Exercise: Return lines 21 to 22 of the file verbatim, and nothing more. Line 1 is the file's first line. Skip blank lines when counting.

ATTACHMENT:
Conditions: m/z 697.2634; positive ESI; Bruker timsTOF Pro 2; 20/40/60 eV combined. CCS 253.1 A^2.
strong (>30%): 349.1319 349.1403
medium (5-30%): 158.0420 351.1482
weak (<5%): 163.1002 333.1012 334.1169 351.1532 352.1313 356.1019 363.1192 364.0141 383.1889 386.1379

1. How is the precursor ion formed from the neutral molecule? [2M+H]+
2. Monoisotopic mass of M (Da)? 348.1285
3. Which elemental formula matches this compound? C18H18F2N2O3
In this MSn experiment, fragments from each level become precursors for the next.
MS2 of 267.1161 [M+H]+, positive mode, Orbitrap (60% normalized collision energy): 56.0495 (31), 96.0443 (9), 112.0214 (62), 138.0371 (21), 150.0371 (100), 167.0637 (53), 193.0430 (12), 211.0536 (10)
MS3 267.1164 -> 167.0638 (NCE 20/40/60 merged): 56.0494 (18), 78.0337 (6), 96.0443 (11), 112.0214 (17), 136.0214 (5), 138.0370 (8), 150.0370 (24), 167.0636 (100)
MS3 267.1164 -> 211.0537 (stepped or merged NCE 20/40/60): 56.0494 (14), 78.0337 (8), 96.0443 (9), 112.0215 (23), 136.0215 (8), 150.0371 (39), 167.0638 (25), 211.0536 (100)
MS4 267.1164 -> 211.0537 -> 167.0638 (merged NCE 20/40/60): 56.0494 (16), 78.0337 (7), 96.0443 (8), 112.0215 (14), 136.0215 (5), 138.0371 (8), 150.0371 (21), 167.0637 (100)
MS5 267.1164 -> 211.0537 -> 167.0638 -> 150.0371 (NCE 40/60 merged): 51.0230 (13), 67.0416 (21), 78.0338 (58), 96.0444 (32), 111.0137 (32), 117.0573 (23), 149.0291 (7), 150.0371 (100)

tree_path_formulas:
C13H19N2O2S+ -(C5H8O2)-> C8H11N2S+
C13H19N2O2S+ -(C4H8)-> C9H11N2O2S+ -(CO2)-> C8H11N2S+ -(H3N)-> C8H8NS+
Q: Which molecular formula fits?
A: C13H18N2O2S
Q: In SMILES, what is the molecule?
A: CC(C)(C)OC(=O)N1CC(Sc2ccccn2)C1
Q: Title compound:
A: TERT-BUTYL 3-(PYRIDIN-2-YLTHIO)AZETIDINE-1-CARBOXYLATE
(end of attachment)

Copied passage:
Q: Title compound:
A: TERT-BUTYL 3-(PYRIDIN-2-YLTHIO)AZETIDINE-1-CARBOXYLATE